Nearly three in five (59%) of UK employees are more likely to stay with an employer that monitors their wellbeing, new research has revealed.
The findings from YuLife showed that this figure rises to more than seven in 10 (71%) among workers aged 18-24 years old and falls to 45% among the over 55s.
Carried out with YouGov, the insurance company’s Employee Health and Wellbeing Survey further found that seven in 10 workers do not think their organisation’s wellbeing programmes makes them feel cared for. At the same time, more than half (53%) reported their business only collects data up to once a year.
In terms of employee feedback on wellbeing initiatives, fewer than one in 10 (9%) workers say they have provided it and more than one in two (52%) do not think it is likely that leadership teams will take it into consideration. Of the HR professionals polled, fewer than two in five (37%) say they use data to inform their decision-making.
Lauren Berkemeyer, YuLife’s CMO, told Benefits Expert: “Making data-driven decisions isn’t new in teams like product or tech. But after speaking to so many HR teams, employee wellbeing data has been tricky to collect, anonymise and analyse. Yet, 71% of Gen Z employees are more likely to stay with an employer that measures and tracks wellbeing over time.
“Data on wellbeing is not always accessible; but it is essential to crafting wellbeing strategies that truly benefit our people. And that is crucial, given how wellbeing has become a business imperative.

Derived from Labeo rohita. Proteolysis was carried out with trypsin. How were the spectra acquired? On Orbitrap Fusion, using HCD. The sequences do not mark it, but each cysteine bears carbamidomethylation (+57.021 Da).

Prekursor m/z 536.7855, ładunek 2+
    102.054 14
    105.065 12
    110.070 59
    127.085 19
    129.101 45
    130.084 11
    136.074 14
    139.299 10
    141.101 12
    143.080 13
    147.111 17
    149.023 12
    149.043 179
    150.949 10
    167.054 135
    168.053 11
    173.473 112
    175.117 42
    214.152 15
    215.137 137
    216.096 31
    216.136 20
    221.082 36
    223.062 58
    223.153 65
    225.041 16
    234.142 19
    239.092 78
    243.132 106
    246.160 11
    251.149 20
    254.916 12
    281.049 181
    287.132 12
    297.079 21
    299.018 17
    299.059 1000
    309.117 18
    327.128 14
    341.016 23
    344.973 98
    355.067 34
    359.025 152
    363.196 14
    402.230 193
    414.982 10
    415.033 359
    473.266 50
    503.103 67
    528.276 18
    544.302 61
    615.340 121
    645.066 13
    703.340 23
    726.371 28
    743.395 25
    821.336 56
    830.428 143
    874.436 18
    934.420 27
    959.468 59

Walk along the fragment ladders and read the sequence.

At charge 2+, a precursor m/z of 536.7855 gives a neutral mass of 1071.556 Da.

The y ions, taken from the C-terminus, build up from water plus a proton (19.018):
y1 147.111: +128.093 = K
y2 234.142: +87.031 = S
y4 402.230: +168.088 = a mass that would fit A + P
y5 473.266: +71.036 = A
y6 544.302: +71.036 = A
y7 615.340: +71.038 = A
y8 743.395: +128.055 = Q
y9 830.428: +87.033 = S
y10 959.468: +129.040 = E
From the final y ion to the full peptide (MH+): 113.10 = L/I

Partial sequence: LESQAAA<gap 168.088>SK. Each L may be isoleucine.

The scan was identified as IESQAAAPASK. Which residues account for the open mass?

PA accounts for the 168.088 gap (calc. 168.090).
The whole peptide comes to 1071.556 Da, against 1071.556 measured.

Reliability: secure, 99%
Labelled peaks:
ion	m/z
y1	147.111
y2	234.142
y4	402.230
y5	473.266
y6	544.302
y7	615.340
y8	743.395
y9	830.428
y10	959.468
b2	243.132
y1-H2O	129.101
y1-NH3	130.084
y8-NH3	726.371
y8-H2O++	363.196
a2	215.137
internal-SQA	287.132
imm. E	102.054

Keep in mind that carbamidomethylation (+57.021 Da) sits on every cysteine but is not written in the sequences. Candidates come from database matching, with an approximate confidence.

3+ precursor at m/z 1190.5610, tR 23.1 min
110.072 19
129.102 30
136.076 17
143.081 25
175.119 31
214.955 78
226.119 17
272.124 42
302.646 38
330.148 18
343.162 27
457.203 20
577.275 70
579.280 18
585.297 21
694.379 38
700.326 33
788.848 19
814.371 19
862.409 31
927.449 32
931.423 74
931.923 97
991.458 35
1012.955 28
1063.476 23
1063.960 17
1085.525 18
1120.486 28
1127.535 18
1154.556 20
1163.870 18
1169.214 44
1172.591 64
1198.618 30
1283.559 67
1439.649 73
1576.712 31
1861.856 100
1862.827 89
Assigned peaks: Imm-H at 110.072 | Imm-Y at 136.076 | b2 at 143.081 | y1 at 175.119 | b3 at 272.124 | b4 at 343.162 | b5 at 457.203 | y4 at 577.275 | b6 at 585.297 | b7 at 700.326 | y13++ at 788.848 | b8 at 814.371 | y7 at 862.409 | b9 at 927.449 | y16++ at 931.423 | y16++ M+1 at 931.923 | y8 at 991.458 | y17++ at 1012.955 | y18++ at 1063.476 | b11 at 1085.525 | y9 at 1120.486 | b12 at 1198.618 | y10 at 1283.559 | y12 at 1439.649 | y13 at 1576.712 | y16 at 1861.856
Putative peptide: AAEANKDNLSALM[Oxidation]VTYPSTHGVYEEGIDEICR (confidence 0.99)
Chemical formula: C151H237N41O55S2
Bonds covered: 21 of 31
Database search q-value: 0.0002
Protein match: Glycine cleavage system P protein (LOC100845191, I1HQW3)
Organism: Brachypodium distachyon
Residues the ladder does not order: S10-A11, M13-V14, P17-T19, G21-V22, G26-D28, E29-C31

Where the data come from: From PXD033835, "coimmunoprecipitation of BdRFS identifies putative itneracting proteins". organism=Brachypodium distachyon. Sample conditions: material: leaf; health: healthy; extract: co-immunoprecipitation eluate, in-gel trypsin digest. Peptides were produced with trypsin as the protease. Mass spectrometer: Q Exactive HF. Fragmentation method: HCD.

“Becoming more data-driven when it comes to wellbeing is definitely a journey and a growing priority for HR teams, which is why we think these results come at the right time.”
The data further revealed that more than seven in 10 (72%) workers would be more willing to provide feedback if they were aware of how it would impact decision-making, while two-thirds (67%) would be more honest if they knew how their feedback would be used.
Additionally, the report found that nearly seven in 10 (69%) of HR decision-makers have access to wellbeing data but only one in five thinks it is sufficient to make or progress a business case. Nearly three-quarters (73%) say a priority next year is to be data-driven, while nine in 10 (90%) believe their initiatives could be more effective with data to help them.
Sammy Rubin, CEO and founder of YuLife, added: “Today, more than ever, it is crucial for employers to meaningfully look after their people. Employers are now able to harness data and technology to drive scalable, purposeful changes to the wellbeing of their employees and organisation.
“This survey demonstrates the need for employers to embrace a culture of improvement and make a lasting impact with a data-driven wellness programme. Employees are looking for personalised experiences and by continuously monitoring the impact of employee wellbeing, employers can ensure benefits offered are aligned with what the workforce wants. With this in mind, organisations can continue building and strengthening their employee value propositions, as well as adapting to changing wants and needs.”